Eileen Ambrose | November 3, 2011
There are so many made-up days of celebration or awareness - National Mayonnaise Day or Annual Broccoli Week - that I don't even pay attention to them anymore. But something caught my eye when the BBB of Greater Maryland sent out a release on Small Business Saturday on Nov. 26 th . If you have an American Express card and use it to spend $25 or more at a small business on that Saturday, the credit card company will credit your account with $25 later. The company's generosity only goes so far. The offer is good for the first 200,000 cards registered.
BUSINESS
August 12, 2009
Fed approves acquisition of Towson's AmericasBank Capital Funding Bancorp Inc. in Baltimore said Tuesday its application to acquire AmericasBank Corp. has been approved by the Federal Reserve Bank of Richmond. The deal already has the blessing of the boards of both companies and AmericasBank shareholders, Capital Funding said. Details of the cash acquisition were not released. Towson-based AmericasBank, hobbled by losses in its mortgage-lending business, has three branches in Maryland.
FEATURES
By David Zurawik and David Zurawik,david.zurawik@baltsun.com | August 9, 2009
The new ad campaign from Liberty Mutual features a shaken father sharing his anxiety about losing his job. Another TV commercial reminds viewers that Allstate was founded in the darkest days of the Great Depression. And the latest spot from American Express opens on this note: "During times like these, it seems like the world will never be the same." Viewers turning to TV for an evening of escape from the gloom of the Great Recession have been finding something else altogether lately: more and more such ads reminding them of our economic woes.
BUSINESS
By DAN THANH DANG and DAN THANH DANG,dan.thanh.dang@baltsun.com | November 2, 2008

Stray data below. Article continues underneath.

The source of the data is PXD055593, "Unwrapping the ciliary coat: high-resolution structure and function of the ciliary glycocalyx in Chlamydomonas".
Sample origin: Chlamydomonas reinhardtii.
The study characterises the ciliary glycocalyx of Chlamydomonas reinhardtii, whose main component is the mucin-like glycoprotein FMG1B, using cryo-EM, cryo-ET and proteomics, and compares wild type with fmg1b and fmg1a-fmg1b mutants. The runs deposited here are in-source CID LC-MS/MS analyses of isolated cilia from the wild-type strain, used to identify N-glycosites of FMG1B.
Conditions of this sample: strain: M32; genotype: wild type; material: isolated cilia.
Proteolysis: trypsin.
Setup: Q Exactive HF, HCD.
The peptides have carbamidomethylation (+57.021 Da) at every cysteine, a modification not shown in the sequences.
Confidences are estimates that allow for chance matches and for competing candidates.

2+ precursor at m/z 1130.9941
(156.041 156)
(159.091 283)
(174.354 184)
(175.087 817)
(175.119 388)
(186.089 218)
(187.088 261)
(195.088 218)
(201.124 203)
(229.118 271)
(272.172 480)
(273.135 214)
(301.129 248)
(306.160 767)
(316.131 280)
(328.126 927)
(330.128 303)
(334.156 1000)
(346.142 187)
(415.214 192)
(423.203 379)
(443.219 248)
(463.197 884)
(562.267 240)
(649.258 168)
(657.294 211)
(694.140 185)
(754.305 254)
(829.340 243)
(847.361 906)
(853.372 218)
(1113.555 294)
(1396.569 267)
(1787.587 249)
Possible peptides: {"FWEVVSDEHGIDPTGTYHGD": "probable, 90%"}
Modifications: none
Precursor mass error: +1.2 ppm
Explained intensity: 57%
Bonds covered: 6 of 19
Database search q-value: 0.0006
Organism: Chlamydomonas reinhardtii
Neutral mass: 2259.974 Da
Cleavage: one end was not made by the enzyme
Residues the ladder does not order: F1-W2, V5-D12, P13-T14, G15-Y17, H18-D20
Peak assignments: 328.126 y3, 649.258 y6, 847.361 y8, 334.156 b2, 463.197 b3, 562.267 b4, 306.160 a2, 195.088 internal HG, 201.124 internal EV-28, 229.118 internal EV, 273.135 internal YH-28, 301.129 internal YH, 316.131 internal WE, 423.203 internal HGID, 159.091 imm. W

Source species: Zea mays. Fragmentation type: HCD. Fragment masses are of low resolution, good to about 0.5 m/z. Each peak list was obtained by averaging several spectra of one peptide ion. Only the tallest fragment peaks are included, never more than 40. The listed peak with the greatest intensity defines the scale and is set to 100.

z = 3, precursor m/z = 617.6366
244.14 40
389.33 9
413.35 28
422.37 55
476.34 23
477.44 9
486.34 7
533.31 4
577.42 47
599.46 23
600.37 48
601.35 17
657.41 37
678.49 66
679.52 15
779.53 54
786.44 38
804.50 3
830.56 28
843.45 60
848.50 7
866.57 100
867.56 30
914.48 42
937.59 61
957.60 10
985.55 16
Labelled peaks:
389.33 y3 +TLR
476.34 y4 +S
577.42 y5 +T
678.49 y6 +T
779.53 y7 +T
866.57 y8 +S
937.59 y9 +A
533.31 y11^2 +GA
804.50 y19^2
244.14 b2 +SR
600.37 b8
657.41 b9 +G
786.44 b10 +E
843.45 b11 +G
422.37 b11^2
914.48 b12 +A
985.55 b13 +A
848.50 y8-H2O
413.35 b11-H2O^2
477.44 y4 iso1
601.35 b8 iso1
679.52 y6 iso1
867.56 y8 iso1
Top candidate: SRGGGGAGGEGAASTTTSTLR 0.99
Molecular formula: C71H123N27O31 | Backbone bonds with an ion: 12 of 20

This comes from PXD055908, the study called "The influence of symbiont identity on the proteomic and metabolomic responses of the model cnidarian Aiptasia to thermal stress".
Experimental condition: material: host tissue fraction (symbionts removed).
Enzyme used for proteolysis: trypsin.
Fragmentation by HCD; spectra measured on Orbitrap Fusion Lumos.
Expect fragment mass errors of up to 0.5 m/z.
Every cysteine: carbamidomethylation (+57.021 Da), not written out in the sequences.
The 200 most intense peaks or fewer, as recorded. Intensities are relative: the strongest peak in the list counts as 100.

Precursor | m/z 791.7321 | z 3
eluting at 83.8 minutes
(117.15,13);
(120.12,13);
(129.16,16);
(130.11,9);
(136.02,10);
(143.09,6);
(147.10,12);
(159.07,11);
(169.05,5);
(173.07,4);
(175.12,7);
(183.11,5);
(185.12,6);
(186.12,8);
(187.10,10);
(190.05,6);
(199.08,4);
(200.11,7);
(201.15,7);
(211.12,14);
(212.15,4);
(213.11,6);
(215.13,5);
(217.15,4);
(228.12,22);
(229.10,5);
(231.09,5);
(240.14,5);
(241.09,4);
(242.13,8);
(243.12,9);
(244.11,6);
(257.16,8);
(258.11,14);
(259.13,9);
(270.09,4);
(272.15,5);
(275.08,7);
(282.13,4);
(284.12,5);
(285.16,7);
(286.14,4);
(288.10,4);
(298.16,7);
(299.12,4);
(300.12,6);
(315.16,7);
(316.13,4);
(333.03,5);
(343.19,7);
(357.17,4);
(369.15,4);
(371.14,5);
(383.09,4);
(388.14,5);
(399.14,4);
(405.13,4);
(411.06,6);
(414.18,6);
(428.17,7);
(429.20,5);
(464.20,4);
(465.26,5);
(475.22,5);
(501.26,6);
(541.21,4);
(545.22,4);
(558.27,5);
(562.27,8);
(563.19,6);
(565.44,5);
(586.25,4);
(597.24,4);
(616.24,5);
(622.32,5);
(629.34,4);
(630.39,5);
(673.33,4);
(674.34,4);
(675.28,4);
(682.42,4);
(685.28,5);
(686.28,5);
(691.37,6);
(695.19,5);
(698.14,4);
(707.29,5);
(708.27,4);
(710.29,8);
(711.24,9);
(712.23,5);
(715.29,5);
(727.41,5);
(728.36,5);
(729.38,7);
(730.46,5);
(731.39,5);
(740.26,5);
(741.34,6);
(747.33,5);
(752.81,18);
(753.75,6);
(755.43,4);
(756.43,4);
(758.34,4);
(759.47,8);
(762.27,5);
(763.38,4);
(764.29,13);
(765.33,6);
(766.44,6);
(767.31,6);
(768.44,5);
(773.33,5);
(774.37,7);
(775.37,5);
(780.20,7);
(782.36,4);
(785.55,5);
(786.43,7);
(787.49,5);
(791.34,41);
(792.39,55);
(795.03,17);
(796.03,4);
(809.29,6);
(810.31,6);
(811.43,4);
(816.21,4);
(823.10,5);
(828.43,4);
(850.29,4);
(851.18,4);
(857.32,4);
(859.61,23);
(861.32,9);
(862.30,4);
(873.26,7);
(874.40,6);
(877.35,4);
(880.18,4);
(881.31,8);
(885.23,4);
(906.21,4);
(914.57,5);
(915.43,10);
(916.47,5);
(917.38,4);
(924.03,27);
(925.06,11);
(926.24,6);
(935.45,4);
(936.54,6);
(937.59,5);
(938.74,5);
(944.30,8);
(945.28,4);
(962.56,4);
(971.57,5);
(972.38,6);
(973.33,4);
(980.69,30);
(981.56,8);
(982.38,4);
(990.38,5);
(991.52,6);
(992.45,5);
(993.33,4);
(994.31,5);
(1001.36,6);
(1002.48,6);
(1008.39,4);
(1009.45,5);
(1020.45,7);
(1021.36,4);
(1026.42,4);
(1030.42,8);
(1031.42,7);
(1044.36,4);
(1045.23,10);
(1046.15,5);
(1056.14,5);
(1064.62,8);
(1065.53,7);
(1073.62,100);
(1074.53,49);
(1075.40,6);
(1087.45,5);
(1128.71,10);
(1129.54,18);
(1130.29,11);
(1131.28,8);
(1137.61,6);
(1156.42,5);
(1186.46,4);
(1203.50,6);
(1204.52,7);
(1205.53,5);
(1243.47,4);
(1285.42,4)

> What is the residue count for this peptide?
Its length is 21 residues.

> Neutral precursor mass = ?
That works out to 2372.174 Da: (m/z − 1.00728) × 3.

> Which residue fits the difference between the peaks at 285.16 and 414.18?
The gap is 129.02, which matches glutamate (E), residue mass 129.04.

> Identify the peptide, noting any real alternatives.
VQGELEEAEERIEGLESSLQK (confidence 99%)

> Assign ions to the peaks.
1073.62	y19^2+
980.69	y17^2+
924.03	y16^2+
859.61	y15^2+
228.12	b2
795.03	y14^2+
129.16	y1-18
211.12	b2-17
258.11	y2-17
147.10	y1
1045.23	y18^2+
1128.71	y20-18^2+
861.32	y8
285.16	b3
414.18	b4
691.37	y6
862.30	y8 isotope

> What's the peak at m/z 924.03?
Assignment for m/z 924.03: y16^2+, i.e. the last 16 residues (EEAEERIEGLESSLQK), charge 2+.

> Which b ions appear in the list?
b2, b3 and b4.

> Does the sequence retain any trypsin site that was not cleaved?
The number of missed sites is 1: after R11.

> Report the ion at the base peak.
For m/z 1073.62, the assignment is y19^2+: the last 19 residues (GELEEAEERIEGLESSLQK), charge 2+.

Sometimes, there is just no explanation. For 43 trouble-free years, John Murray never left home without his American Express card. The retired data coordinator dutifully paid an annual fee every year and diligently paid his balance in full every month. When it came time to renew in April, Murray paid the $85 due and then called the toll-free number to activate the new card sent him in the mail. Only this time, Murray encountered something new. "I was told that I must give American Express my Social Security number before the card could be activated," said Murray, 81, who spent 30 years with the Social Security Administration.
BUSINESS
By Andrea K. Walker and Andrea K. Walker,SUN STAFF | April 18, 2001
American Express Co. introduced a new program yesterday that will help fund loans to the tiniest of the nation's companies. The financial services company said it will funnel 1 percent of spending from a new small-business credit-card program to three organizations that lend money and provide training to microenterprise businesses - companies with fewer than five employees and annual capital needs of less than $35,000. Yesterday's announcement highlighted Baker in a Bottle, a small business based in Mount Airy, as a successful example.
NEWS
By JACQUES KELLY | July 11, 2008
Frazier Yearley, a retired American Express manager and World War II veteran, died of cardiovascular disease Saturday at Keswick Multi-Care Center. The North Baltimore resident was 90. Born in Baltimore and raised in Roland Park, he was a 1936 City College graduate. He attended the Johns Hopkins University and left in his senior year to volunteer for military service. He joined the Army Air Forces and served with the 322nd Troop Carrier Command in Australia, New Guinea, the Philippines, Okinawa and Japan, family members said.